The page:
I asked them to consider which disability or barrier they thought their person might be likely to have. Here’s what they chose:

  • Richard, 12, is deaf
  • Mia, 21, is dyslexic
  • Jeremy, 42, can’t speak English
  • Henry, 82, is in a wheelchair

I was amazed at how easily this worked, especially with the last two. The children had had a lot of fun “playing God” and deciding lots of fine details about their people. Now they were quite invested in them.

Real life examples

While the children were discussing the different issues, I asked them questions like:

  • What does accessibility mean?
  • Can you think of an example in the real world of how something’s been designed to help someone with a disability?

I showed my group the book Disguised and told them the story of industrial designer Pat Moore who lived as an old woman for 3 YEARS! I asked them if they could guess what everyday object she designed as one result of her experiment.

After a bit of directed prompting the children guessed the answer: a potato peeler! I showed them the easy grip peeler we have from home. They were really interested and passed it round and all wanted a feel of it.

Filling out section 4: Sketch the start screen and three key screens

Bringing accessibility to life

The “What if…” question threw a curveball into the Brainstorm ideas activity. Just as it might for real people when they experience an accessibility issue. What was really cool is how the discussion opened up.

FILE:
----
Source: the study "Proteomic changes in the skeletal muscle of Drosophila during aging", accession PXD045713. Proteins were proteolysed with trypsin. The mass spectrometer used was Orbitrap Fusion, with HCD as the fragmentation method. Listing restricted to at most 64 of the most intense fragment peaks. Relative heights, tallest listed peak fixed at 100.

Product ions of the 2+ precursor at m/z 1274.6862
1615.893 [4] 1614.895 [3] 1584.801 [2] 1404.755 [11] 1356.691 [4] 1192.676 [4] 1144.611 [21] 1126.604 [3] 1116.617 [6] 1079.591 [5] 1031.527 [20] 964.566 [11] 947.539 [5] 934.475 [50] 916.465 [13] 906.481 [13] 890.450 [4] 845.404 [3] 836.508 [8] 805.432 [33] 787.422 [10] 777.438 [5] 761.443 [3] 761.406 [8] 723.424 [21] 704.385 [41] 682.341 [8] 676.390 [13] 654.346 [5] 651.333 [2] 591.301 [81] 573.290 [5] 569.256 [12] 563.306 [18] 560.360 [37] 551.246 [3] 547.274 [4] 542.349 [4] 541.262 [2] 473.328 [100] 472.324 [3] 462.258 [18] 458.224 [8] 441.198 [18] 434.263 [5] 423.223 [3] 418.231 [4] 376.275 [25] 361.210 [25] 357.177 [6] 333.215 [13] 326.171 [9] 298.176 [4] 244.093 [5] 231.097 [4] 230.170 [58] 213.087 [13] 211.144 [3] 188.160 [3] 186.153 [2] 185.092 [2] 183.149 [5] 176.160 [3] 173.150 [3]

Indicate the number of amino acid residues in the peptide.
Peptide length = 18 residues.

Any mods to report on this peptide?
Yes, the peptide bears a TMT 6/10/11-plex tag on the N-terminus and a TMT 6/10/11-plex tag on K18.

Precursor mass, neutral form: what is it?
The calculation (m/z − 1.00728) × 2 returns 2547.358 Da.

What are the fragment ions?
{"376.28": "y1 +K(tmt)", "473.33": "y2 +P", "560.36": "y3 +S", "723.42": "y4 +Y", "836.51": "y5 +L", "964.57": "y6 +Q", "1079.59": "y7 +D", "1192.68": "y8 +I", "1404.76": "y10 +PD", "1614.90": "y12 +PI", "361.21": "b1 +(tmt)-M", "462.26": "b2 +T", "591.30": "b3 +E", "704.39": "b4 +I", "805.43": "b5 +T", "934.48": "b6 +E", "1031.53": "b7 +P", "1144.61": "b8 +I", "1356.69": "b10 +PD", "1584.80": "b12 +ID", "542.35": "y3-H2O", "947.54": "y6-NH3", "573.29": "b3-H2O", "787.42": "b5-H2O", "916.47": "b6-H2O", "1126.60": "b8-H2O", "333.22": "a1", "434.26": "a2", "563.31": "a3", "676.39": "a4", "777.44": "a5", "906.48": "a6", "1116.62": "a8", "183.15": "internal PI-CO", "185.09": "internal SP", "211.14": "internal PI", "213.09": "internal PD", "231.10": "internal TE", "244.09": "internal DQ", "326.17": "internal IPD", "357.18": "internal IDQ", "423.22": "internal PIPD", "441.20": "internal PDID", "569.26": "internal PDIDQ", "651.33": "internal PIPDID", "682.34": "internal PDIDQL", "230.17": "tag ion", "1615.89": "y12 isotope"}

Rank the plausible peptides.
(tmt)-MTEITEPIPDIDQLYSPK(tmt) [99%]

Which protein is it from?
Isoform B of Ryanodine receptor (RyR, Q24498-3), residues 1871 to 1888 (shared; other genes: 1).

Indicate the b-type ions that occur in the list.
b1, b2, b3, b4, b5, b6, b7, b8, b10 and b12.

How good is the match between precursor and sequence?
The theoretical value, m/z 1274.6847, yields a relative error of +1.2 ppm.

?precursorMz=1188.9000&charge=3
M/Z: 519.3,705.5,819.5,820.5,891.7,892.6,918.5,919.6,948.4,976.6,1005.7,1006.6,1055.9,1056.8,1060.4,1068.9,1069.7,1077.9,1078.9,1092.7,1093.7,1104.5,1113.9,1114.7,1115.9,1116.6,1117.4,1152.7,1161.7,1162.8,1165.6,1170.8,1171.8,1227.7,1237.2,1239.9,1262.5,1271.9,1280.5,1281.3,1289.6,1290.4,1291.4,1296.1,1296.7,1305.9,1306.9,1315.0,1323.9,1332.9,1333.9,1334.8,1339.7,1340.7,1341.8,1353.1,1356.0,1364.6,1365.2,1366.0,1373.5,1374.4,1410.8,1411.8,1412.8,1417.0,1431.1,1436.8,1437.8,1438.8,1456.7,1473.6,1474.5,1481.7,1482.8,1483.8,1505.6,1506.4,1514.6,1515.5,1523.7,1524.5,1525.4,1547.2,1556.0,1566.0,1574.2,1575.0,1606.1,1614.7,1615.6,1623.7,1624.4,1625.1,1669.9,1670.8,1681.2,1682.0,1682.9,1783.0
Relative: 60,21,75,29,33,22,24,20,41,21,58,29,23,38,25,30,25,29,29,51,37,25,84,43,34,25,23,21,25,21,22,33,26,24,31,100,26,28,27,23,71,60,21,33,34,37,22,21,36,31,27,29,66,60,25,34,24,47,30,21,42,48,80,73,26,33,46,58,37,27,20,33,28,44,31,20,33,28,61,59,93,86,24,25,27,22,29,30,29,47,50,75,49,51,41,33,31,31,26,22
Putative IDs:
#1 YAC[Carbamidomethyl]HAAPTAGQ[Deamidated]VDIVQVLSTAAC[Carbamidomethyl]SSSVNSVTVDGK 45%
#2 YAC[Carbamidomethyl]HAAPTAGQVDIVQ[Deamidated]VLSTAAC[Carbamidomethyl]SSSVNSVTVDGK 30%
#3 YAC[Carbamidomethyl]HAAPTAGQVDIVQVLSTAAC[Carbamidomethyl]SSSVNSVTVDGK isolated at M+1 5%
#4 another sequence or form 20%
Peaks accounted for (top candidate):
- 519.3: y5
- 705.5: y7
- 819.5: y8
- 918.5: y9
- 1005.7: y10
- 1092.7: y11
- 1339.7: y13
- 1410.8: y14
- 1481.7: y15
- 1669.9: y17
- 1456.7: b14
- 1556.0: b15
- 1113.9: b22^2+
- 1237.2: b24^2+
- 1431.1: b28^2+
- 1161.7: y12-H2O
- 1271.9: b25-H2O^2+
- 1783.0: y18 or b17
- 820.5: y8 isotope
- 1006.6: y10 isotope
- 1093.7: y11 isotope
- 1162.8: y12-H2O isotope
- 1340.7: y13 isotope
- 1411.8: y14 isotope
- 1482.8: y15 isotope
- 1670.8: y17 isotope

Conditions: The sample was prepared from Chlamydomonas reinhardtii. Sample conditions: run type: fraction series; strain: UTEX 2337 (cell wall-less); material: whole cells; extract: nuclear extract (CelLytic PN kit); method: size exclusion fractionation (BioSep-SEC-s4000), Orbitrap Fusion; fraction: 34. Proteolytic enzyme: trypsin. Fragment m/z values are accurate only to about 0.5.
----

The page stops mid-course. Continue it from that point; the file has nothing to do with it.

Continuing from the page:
For example, when we talked about Richard being deaf, I asked if any of the children spoke British sign language. One of the boys said he used to (although he’d forgotten it) because when he was born he’d been hard of hearing and couldn’t speak. Another boy said he’d had glue ear and had had a grommet fitted, and had been slow to speak too.

These were stories we never would have heard if we hadn’t started discussing accessibility issues. The discussion created empathy within the group and seemed to help the children to bond. It was great to see the ideas they came up with:

  • FriendCord: helps Richard, 12, make new friends by adding closed captions to all voice chats.
  • The Reading Club: helps Mia, 21, find new friends to help her read.
  • WAFF (Walk And Find Friends): helps Jeremy, 42, make friends using a text translation feature. New profiles are unlocked as he walks.
  • Vintage Reach: helps Henry, 82, find new friends nearby who are also in a wheelchair. And go outside to meet them.

I can’t wait to see the full designs in Marvel next week!

Are you interested in running an after school Design Club? Join our Meetup group to get an invite to our next online event.

--

--

--

Design thinking workshops for children, from after school clubs to pop-up workshops. We’re a social enterprise and not-for-profit. Join us.

Recommended from Medium

Interaction Design is…

Interaction Design is…

How to handle objections to conducting User Research

Carrier Project

Biggest Graphic Design Trends in 2020

Mental-healthcare Virtual Reality App (Udacity Project)

The ‘WOW’ Factor in UX Design

Nobody told me UX would be like this

Alemany Farm: Apples and App Development

Get the Medium app

A button that says 'Download on the App Store', and if clicked it will lead you to the iOS App store
A button that says 'Get it on, Google Play', and if clicked it will lead you to the Google Play store
Jemima Gibbons

Jemima Gibbons

Engagement, social media and content design / co-founder @DesignClub / #techmums #oneteamgov / #MonkeysWithTypewriters book + blog / #ABeachWithWiFi blog

More from Medium

3 Tips to Design an Engaging User Interview with Kids

Unmasking in design

Accessibility at Chegg

A concrete ramp with a metal railing next to a tiled wall

Avoid biases in design

Three black-colored birds sat on a different side together, and a yellow color bird sat alone on the right side on a straight line.